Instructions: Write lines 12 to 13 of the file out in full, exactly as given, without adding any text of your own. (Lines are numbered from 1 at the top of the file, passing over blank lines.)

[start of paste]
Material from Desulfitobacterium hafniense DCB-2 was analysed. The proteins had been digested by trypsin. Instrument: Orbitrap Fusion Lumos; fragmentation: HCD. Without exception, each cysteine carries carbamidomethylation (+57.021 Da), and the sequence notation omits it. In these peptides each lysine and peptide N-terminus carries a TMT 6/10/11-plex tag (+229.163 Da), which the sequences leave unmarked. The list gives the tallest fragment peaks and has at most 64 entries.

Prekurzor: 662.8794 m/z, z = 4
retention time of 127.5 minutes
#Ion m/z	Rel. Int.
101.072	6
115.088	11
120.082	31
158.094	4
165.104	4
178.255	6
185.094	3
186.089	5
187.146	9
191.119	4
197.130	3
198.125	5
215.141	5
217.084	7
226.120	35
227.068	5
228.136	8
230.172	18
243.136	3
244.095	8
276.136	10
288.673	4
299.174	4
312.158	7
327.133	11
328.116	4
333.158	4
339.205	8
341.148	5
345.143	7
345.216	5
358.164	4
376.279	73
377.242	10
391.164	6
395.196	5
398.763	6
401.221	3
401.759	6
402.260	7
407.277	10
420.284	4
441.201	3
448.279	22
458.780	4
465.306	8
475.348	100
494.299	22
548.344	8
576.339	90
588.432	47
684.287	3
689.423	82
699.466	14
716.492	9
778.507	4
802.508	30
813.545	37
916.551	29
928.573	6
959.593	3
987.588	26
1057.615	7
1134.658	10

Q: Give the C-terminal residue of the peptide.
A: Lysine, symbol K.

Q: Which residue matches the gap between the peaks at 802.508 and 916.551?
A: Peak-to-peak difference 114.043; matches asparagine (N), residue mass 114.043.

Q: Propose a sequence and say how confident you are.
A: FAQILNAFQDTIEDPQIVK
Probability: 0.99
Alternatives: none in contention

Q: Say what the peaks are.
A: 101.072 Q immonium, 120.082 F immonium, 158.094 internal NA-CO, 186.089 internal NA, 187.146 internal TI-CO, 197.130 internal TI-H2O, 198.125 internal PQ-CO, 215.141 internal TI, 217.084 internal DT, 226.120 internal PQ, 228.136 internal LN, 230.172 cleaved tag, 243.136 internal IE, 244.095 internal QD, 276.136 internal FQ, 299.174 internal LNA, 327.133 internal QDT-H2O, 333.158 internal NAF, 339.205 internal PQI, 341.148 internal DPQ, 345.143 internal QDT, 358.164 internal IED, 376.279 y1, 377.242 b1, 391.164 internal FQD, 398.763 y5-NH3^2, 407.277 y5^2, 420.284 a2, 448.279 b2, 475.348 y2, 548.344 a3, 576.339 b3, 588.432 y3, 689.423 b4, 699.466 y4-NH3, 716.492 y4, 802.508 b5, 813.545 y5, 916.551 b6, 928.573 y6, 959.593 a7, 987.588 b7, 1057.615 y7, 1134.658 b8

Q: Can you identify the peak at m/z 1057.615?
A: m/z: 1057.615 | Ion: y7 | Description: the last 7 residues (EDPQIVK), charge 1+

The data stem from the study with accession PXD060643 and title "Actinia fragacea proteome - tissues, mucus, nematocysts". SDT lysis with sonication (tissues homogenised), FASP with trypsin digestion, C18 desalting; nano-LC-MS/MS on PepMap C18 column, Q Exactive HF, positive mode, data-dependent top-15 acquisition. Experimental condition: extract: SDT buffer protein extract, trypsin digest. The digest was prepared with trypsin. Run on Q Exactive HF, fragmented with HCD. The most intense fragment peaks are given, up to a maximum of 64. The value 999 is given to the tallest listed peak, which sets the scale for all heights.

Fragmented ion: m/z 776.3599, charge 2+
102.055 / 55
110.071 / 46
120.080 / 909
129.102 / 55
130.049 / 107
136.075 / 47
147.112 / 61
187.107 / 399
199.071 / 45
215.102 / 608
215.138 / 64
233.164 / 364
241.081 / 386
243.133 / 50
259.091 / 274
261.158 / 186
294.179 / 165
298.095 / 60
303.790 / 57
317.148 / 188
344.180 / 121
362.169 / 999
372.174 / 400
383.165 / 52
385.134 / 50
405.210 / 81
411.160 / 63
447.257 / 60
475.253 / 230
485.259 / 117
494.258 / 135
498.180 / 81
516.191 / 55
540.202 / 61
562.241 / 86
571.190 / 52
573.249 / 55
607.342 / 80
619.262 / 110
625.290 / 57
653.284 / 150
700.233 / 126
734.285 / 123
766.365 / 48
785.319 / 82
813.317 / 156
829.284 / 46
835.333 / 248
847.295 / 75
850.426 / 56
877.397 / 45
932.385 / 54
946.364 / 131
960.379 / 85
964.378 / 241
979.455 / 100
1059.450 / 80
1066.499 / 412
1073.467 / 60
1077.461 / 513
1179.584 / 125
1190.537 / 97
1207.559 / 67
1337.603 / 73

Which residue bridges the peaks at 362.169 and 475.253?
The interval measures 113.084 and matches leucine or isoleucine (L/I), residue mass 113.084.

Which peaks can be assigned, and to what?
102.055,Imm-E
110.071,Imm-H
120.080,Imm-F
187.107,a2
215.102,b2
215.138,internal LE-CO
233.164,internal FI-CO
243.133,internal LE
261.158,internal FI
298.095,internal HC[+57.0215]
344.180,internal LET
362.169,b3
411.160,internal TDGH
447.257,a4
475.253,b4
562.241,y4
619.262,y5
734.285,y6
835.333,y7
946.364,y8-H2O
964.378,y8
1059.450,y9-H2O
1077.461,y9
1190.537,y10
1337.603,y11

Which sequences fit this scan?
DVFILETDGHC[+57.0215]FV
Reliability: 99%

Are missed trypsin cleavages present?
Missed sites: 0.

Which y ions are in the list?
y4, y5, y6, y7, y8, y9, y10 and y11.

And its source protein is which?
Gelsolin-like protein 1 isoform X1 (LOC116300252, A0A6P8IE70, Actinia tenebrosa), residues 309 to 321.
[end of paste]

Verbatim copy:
186.089	5
187.146	9